and it seems to occur more frequently when the cutting compost is kept too damp, or strangely enough conversely if the compost is allowed to become too dry. A cutting compost which I have found to give excellent results is a mixture of 3 parts of soilless cutting and sowing compost to 2 parts of vermiculite (see page 26).

Prepare the mixture the day before you are taking the cuttings, put it in the container you are going to use, then give it a good watering. Leave the cutting mixture exposed to the air in the propagator or for autumn cuttings, in the greenhouse, and by the following day the compost witl be in the right condition to take the cuttings with the least risk of black-leg occurring. Vermiculite has the property of absorbing excess moisture and gradually releasing it to the soilless sowing and cutting compost as required, with the result that the cuttings never need watering while they are covered, and when the covering is removed the compost only needs watering very occasionally. It is necessary to cover the cuttings, otherwise on warm days they will wilt. If you use a standard size seed tray, with a plastic dome, this is ideal and will provide accommodation for about two l-ig. ft Regal pelargonium cutting*, (a) An ideal cutting about 3 in (7.5 cm) long (b)The prepared cutting after all [he stipules and the surplus leaves have been removed, (c) The cutting inserted in the cutting composi to a depth of about I in (2,5 cm), (d) Cover wiih a plastic dome or a transparent plastic bag for seven to ten days.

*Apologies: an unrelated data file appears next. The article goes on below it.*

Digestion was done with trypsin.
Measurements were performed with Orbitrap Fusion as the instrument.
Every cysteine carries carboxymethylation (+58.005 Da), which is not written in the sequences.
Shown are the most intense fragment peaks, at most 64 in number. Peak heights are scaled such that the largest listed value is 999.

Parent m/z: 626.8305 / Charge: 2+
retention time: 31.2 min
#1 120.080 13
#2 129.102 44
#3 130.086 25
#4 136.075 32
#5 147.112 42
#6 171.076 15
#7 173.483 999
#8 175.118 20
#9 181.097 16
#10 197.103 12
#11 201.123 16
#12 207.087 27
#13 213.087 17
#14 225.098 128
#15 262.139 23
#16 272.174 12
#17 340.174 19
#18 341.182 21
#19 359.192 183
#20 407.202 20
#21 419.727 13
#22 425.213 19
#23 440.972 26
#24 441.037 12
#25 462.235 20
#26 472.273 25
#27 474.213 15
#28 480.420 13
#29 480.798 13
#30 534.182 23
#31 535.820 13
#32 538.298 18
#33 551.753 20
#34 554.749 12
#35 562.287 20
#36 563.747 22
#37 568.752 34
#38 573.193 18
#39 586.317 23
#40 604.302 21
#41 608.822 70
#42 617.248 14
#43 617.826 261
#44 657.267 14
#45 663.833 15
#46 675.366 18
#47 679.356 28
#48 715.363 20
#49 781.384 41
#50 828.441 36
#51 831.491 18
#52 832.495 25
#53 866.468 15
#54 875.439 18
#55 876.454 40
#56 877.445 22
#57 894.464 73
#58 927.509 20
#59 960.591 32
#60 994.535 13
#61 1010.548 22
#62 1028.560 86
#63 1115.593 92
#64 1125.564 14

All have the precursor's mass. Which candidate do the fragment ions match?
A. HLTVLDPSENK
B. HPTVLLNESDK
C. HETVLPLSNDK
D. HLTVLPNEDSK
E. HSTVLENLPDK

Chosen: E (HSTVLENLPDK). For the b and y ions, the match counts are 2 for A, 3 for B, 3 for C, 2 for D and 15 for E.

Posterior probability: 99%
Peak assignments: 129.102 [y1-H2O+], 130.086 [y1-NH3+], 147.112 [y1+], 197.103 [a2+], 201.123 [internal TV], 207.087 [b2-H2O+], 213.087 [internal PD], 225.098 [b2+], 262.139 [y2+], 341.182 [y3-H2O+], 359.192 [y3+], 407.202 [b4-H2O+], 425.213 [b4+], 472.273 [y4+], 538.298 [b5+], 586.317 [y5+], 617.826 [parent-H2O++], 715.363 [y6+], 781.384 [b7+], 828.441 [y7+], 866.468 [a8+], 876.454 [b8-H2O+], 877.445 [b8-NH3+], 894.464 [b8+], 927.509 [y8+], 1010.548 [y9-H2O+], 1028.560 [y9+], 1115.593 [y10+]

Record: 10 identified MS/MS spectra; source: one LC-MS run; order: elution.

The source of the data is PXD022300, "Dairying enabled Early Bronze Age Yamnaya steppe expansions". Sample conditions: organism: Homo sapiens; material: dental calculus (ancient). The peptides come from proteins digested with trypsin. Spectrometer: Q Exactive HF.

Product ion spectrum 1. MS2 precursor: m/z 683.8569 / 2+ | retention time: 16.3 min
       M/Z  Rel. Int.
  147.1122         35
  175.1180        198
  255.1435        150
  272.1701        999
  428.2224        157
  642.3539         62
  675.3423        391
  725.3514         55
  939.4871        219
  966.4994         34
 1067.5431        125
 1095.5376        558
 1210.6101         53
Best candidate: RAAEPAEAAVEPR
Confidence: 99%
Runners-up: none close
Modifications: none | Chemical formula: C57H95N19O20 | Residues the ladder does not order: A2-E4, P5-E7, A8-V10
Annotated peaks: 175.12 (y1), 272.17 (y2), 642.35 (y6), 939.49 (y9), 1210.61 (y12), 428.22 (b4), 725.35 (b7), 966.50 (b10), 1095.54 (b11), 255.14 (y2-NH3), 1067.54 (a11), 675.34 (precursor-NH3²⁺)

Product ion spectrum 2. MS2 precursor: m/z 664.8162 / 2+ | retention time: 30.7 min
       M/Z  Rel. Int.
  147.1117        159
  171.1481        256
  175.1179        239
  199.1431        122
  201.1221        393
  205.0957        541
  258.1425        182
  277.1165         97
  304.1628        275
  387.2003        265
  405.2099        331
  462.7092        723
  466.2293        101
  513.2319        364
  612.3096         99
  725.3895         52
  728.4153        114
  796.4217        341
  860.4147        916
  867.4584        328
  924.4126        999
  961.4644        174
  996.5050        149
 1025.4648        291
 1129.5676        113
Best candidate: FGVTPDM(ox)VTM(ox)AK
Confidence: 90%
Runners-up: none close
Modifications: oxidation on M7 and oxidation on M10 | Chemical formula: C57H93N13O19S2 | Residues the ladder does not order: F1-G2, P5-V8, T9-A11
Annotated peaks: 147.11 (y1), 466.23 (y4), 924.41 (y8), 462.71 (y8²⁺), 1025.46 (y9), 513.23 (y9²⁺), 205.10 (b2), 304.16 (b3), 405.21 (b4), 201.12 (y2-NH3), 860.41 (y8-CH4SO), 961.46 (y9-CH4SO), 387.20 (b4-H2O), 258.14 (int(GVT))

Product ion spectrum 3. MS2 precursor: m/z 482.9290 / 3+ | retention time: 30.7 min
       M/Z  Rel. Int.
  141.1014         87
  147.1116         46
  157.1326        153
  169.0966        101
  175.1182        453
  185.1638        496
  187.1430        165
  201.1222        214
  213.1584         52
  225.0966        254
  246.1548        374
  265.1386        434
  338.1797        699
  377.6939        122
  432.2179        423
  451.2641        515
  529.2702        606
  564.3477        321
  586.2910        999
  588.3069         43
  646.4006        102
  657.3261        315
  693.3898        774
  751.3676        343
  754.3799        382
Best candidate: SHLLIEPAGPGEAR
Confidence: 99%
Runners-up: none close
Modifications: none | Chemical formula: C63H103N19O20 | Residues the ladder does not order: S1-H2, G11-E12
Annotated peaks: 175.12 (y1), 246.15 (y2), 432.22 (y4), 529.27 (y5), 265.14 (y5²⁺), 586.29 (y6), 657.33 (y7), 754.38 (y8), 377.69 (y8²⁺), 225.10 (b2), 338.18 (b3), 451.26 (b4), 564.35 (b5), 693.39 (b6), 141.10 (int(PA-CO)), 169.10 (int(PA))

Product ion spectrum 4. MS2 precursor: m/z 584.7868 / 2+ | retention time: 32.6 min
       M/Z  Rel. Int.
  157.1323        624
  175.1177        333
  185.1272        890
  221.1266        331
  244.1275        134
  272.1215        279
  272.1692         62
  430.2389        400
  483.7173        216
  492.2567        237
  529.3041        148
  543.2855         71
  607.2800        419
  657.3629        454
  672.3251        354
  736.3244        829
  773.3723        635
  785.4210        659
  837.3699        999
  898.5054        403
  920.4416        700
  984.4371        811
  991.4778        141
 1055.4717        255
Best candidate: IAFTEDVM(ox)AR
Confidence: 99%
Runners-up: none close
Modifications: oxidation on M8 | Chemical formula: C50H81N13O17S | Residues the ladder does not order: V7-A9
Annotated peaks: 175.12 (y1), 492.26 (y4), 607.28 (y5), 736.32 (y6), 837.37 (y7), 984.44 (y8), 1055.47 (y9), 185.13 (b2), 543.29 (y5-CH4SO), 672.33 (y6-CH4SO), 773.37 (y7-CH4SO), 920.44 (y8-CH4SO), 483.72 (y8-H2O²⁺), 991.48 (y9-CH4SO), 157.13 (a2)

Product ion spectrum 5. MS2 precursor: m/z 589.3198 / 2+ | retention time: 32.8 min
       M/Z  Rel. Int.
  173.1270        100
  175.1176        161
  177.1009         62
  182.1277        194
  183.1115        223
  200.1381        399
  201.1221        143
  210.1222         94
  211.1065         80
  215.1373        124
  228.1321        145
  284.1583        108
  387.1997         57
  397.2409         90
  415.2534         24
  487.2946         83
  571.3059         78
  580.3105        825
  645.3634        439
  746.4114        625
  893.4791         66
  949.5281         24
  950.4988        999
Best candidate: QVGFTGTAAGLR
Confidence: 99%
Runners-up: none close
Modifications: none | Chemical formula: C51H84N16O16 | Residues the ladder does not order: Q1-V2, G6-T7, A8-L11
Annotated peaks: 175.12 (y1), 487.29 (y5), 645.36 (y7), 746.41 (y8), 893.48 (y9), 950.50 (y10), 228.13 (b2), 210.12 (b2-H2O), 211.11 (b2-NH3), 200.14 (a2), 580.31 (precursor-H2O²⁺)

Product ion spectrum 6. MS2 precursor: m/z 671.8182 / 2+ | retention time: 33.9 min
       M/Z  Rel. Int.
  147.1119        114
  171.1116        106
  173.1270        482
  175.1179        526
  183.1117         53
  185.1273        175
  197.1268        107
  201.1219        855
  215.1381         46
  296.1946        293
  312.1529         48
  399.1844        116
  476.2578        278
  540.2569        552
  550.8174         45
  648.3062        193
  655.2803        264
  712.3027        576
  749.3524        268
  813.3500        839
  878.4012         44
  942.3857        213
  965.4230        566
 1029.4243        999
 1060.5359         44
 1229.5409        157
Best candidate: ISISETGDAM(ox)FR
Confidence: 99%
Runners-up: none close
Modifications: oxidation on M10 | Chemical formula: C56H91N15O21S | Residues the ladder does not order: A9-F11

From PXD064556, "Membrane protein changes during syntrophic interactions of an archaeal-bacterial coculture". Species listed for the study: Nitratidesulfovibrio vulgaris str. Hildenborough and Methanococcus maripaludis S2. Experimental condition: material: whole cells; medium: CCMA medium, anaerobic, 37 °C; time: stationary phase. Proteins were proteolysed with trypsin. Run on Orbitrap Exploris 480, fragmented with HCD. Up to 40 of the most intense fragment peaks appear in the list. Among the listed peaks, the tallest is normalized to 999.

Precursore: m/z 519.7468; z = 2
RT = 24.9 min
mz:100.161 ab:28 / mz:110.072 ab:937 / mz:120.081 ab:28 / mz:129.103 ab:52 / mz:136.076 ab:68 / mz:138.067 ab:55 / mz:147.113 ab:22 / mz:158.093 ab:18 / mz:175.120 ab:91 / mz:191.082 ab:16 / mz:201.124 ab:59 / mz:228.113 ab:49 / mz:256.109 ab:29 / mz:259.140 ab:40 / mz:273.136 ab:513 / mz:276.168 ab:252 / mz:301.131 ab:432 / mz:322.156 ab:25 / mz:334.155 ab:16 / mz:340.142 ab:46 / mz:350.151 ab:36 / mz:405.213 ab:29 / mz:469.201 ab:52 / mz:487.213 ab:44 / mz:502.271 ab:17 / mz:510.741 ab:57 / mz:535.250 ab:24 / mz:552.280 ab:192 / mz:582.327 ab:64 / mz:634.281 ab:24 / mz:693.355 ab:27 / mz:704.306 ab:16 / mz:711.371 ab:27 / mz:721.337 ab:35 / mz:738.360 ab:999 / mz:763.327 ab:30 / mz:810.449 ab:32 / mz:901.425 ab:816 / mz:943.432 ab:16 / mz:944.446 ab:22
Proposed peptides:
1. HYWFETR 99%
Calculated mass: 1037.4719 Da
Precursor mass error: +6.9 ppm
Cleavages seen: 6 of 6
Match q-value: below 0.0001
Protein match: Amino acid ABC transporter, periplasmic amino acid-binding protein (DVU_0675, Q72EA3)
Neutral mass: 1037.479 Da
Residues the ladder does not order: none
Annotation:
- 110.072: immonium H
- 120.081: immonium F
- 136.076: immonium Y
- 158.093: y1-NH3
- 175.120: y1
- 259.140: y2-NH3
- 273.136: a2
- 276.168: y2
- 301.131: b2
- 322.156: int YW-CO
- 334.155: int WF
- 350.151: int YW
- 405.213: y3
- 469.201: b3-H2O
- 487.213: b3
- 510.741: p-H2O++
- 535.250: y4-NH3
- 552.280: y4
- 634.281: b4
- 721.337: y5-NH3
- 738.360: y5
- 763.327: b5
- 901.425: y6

dozen cuttings. If possible, keep the cuttings in a temperature of60-65°F(15- I8°C).

The cuttings should be in a good light but protected form the direct rays of the sun, and after ten to fourteen days remove the plastic cover. In five to six weeks all the cuttings should be well rooted and potted into 3l/i-in (9-cm) pots using compost E6. Pelargoniums require a slightly acid soil, pH 6.5 to 7. After potting, water the plants and do not water again until the surface of the soil indicates that watering is required. At this point it is necessary to differentiate between spring cuttings and autumn cuttings.

f'ig. 7 A siandard size plaslic seed tray is ideal when it number of cuilings is required, (a) A tray full of regal pelargonium cut lings which have rooted, (h) Cuilings covered by a plastic dome Moisture which Ibrms during the night on the inside of the dome should be removed at the beginning of the day.

f'ig. 7 A siandard size plaslic seed tray is ideal when it number of cuilings is required, (a) A tray full of regal pelargonium cut lings which have rooted, (h) Cuilings covered by a plastic dome Moisture which Ibrms during the night on the inside of the dome should be removed at the beginning of the day.